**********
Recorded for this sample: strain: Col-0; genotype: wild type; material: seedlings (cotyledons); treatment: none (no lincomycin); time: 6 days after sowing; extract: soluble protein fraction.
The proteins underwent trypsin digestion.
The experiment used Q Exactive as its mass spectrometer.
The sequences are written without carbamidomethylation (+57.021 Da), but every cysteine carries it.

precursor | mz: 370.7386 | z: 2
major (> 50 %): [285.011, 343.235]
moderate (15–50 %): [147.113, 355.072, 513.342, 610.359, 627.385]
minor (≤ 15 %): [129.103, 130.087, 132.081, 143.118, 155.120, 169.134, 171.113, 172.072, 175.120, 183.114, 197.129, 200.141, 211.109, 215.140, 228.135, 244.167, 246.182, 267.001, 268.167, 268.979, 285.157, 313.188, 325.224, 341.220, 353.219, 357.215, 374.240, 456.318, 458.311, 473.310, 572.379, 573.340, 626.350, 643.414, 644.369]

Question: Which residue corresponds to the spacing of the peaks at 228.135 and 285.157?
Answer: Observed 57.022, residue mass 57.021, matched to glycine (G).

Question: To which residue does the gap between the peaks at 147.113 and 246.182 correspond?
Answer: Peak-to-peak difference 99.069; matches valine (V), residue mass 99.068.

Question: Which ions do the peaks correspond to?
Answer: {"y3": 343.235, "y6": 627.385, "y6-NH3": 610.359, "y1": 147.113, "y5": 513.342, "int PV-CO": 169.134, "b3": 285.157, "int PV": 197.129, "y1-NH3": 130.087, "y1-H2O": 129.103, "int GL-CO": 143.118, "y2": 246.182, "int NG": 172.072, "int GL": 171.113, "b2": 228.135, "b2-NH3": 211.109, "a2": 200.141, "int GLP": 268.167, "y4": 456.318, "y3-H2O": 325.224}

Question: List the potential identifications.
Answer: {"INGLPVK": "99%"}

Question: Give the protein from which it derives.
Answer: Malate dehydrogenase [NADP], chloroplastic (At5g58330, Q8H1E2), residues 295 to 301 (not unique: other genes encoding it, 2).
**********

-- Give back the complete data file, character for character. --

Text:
Recorded for this sample: strain: Col-0; genotype: wild type; material: seedlings (cotyledons); treatment: none (no lincomycin); time: 6 days after sowing; extract: soluble protein fraction.
The proteins underwent trypsin digestion.
The experiment used Q Exactive as its mass spectrometer.
The sequences are written without carbamidomethylation (+57.021 Da), but every cysteine carries it.

precursor | mz: 370.7386 | z: 2
major (> 50 %): [285.011, 343.235]
moderate (15–50 %): [147.113, 355.072, 513.342, 610.359, 627.385]
minor (≤ 15 %): [129.103, 130.087, 132.081, 143.118, 155.120, 169.134, 171.113, 172.072, 175.120, 183.114, 197.129, 200.141, 211.109, 215.140, 228.135, 244.167, 246.182, 267.001, 268.167, 268.979, 285.157, 313.188, 325.224, 341.220, 353.219, 357.215, 374.240, 456.318, 458.311, 473.310, 572.379, 573.340, 626.350, 643.414, 644.369]

Question: Which residue corresponds to the spacing of the peaks at 228.135 and 285.157?
Answer: Observed 57.022, residue mass 57.021, matched to glycine (G).

Question: To which residue does the gap between the peaks at 147.113 and 246.182 correspond?
Answer: Peak-to-peak difference 99.069; matches valine (V), residue mass 99.068.

Question: Which ions do the peaks correspond to?
Answer: {"y3": 343.235, "y6": 627.385, "y6-NH3": 610.359, "y1": 147.113, "y5": 513.342, "int PV-CO": 169.134, "b3": 285.157, "int PV": 197.129, "y1-NH3": 130.087, "y1-H2O": 129.103, "int GL-CO": 143.118, "y2": 246.182, "int NG": 172.072, "int GL": 171.113, "b2": 228.135, "b2-NH3": 211.109, "a2": 200.141, "int GLP": 268.167, "y4": 456.318, "y3-H2O": 325.224}

Question: List the potential identifications.
Answer: {"INGLPVK": "99%"}

Question: Give the protein from which it derives.
Answer: Malate dehydrogenase [NADP], chloroplastic (At5g58330, Q8H1E2), residues 295 to 301 (not unique: other genes encoding it, 2).